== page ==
Carbon dating of moss entombed in Baffin’s ice revealed two sudden advances of the snow line that killed off the vegetation: a sudden cold spell between 1275 to 1300, followed by intensifying cold between 1430 and 1455. . . . These chillier conditions began during an especially active time for volcanoes. “The second half of the 13th century had the most volcanism of any period of the past 1,500 years,” says Alan Robock, an atmospheric scientist at Rutgers University in New Brunswick, N.J. . . . Polar ice samples have revealed just such a series of eruptions, says Robock: an especially big explosion somewhere in the world in 1258, and three smaller ones in 1268, 1275 and 1284.
But, why did the cold triggered by the volcanos last? Enlarged ice caps might explain this:
“It’s been hard to understand how volcanism could lead to such long-lasting cooling,” says Stephen Vavrus, a climate scientist at the University of Wisconsin–Madison. Sea ice may have been the secret to keeping Earth frosty. In simulations of global climate run by Miller’s team, volcanic eruptions stimulated the growth of Arctic ice. Normally, this ice would melt back during summer months. But a series of four explosions, each within a decade of the last, could have expanded the ice enough to make it stable, says Miller.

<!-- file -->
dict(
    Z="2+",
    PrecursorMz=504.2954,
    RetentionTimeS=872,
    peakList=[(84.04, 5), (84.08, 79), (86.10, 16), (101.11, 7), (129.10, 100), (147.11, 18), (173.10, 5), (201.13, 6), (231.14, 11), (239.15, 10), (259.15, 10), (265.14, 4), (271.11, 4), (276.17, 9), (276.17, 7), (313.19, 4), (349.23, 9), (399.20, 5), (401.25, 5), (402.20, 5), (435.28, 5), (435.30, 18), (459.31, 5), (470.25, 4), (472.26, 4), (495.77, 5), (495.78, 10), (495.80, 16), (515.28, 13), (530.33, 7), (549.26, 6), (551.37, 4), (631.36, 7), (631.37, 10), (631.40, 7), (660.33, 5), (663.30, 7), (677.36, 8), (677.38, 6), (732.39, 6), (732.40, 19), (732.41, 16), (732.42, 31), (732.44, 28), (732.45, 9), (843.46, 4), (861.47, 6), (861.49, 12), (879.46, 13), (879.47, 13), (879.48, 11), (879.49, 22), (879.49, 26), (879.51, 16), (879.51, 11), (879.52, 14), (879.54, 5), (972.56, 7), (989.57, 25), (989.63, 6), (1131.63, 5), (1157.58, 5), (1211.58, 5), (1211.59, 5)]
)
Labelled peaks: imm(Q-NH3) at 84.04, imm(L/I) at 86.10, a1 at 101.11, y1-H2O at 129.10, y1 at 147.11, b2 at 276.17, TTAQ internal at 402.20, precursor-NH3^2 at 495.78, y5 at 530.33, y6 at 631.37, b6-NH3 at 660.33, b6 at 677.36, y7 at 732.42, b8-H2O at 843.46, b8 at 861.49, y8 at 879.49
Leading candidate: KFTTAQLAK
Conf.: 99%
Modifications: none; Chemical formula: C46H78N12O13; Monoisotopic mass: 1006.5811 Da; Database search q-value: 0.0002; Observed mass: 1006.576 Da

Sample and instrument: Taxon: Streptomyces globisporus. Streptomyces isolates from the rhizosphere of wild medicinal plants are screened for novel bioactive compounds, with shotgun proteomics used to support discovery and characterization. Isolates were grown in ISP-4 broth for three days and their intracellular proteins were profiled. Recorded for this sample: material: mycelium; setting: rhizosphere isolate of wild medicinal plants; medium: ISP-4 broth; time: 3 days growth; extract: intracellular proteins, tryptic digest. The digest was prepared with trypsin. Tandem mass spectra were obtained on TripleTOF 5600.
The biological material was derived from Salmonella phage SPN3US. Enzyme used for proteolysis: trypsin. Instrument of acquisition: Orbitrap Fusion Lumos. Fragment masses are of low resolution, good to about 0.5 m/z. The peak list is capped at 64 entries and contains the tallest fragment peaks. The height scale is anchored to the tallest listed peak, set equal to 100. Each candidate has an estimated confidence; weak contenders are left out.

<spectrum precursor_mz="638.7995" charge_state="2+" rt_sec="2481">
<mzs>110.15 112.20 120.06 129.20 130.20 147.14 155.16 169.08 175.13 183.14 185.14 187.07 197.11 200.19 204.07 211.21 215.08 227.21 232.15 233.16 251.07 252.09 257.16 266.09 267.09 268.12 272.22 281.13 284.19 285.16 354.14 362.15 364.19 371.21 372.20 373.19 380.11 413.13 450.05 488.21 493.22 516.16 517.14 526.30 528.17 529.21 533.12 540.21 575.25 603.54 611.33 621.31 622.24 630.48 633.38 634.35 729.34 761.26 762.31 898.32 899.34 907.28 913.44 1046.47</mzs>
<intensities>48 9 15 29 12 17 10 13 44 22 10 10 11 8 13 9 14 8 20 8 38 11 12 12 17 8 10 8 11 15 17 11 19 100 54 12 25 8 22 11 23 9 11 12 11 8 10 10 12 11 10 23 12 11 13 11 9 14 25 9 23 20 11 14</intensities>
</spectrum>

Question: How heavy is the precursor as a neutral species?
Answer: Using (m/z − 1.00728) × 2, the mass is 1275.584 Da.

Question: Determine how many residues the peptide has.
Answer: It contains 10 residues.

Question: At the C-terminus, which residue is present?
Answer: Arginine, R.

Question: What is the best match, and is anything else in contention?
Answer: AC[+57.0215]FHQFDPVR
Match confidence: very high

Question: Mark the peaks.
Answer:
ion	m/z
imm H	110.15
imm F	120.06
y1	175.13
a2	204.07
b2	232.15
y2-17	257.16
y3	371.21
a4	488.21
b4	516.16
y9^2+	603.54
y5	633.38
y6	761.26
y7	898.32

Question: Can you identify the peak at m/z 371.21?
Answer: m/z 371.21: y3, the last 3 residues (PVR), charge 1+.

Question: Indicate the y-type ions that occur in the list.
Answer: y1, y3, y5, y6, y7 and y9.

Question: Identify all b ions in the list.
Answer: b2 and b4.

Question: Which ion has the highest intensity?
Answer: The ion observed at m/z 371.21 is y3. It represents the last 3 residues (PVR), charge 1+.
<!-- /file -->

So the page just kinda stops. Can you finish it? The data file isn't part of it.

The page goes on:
From Science News relying upon G. Miller et al., "Abrupt onset of the Little Ice Age triggered by volcanism and sustained by sea-ice/ocean feedbacks." Geophysical Research Letters. Vol. 39, January 31, 2012, p. L02708. doi:10.1029/2011GL050168.
Comments to the article at the Science News website suggest solar variability could also have been involved, for example, stating:
Solar variability during this period began after the Medieval Maximum with the Wolf Minimum (which started around 1280) followed by the deeper 90 year long Spörer Minimum (which started around 1460) and the 70 year long Maunder Minimum in 1645 and the milder Dalton Minimum which ended about 1820.
Another comment suggests comet and asteroidal debris as a possible driver for the climate changes that took place.
Of course, simply knowing how quickly colder temperatures took hold is itself valuable because it puts boundaries on what would and would not have been possible for flora and fauna to do in order to adapt to the climate shifts.
The Little Ice Age, in turn, has been fingered as a major driving force behind some of the grand political trends of the Middle Ages.
Links between volcanic activity and major climate changes are also not new. One such spat of volcanic activity took place around the time that almost all of the Neanderthal population went extinct. An earlier spat of volcanic activity, associated with the Toba erruption, has been proposed as a driver of the expansion of modern humans into Eurasia.